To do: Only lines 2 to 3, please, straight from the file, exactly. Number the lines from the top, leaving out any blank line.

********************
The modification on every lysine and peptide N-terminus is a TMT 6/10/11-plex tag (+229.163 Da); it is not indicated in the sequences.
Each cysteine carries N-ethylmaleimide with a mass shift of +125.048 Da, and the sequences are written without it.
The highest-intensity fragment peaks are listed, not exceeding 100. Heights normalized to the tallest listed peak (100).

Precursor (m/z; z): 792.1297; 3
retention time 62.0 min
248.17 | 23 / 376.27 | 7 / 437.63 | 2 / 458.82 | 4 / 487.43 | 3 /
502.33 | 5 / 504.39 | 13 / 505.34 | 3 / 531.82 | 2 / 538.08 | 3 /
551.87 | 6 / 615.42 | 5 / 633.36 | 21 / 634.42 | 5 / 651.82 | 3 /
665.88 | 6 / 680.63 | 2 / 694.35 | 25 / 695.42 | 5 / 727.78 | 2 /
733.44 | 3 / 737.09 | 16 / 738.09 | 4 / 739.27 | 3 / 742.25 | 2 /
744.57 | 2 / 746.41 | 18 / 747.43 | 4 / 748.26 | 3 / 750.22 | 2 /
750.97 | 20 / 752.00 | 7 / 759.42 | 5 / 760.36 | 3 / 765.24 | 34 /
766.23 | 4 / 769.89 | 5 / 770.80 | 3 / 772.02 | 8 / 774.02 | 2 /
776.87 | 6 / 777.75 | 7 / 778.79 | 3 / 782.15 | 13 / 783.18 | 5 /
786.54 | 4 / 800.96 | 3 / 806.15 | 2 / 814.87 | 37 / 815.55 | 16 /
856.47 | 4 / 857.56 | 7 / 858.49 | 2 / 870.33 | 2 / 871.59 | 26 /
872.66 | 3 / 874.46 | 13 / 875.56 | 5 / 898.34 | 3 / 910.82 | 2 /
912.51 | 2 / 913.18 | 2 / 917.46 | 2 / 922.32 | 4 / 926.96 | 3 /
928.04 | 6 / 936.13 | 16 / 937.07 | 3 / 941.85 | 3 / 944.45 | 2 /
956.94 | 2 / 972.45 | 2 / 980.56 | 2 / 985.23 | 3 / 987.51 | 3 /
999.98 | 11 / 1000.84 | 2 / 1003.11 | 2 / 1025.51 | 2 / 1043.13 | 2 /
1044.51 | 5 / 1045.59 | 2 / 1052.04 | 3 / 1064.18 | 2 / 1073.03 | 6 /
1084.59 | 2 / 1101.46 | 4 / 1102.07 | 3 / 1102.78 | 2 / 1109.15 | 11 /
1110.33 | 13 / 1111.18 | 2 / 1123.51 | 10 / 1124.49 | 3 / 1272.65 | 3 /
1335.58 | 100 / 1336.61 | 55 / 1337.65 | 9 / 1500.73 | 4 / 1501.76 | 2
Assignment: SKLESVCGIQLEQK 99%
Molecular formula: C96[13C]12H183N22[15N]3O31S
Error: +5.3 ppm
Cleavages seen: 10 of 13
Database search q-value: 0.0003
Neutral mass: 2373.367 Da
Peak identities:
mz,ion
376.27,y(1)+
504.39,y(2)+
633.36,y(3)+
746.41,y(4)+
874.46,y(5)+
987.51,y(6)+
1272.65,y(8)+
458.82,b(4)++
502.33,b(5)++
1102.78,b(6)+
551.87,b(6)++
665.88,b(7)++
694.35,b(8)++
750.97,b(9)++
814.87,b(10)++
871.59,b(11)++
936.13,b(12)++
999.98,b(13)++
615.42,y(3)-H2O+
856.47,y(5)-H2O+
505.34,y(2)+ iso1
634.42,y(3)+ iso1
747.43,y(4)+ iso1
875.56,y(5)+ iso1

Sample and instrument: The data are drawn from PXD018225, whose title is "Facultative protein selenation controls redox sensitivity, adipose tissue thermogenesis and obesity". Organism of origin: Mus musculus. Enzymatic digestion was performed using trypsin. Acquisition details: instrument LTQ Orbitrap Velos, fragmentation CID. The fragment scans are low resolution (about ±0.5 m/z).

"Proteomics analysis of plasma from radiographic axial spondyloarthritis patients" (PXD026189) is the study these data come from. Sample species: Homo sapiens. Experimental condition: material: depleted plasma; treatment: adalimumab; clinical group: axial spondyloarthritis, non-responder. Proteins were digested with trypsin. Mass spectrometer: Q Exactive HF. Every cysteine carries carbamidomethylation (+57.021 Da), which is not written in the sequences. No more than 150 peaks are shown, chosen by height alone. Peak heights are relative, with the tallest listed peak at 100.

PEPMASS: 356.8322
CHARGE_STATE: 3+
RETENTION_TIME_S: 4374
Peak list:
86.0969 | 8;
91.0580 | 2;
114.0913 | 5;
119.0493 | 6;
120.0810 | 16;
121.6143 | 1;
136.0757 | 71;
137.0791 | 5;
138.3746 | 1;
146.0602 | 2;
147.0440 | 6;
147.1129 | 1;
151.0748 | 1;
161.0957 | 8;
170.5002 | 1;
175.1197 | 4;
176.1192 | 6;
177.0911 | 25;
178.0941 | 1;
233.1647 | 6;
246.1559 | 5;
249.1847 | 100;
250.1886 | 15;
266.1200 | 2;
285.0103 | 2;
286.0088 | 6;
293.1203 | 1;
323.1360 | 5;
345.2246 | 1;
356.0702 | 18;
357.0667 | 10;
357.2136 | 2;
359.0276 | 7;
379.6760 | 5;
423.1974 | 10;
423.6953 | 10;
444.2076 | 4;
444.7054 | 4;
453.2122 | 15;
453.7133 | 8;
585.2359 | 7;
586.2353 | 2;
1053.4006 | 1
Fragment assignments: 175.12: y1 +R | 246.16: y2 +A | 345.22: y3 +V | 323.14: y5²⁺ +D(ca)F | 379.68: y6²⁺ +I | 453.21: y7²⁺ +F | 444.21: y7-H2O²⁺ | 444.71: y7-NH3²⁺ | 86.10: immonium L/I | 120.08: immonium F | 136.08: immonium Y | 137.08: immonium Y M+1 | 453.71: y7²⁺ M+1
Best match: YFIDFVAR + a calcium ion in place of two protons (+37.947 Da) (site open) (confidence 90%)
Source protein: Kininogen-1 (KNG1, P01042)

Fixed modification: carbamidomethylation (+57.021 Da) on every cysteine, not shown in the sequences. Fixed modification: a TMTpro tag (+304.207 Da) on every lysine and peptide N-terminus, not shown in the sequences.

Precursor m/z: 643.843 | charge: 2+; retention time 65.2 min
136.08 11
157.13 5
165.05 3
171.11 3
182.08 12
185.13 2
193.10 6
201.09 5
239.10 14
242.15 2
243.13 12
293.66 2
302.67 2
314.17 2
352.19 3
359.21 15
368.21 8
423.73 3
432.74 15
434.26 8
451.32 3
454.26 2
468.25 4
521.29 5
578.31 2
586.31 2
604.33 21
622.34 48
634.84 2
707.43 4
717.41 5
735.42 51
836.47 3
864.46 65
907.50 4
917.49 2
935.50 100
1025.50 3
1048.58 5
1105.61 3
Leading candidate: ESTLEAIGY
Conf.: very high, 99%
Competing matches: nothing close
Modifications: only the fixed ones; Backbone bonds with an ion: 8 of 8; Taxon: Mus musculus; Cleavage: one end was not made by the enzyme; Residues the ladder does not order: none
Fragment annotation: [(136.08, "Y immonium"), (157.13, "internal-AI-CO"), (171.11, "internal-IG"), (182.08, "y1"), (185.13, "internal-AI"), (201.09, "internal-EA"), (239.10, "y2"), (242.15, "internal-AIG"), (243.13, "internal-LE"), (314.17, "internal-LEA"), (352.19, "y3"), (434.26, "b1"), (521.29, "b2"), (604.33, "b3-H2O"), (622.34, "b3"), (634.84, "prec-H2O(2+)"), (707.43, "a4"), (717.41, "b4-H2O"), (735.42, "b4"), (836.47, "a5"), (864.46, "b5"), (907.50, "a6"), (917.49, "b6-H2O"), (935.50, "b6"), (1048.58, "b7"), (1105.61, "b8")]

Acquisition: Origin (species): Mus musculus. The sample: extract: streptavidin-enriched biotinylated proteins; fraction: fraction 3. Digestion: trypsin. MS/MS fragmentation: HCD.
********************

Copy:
Each cysteine carries N-ethylmaleimide with a mass shift of +125.048 Da, and the sequences are written without it.
The highest-intensity fragment peaks are listed, not exceeding 100. Heights normalized to the tallest listed peak (100).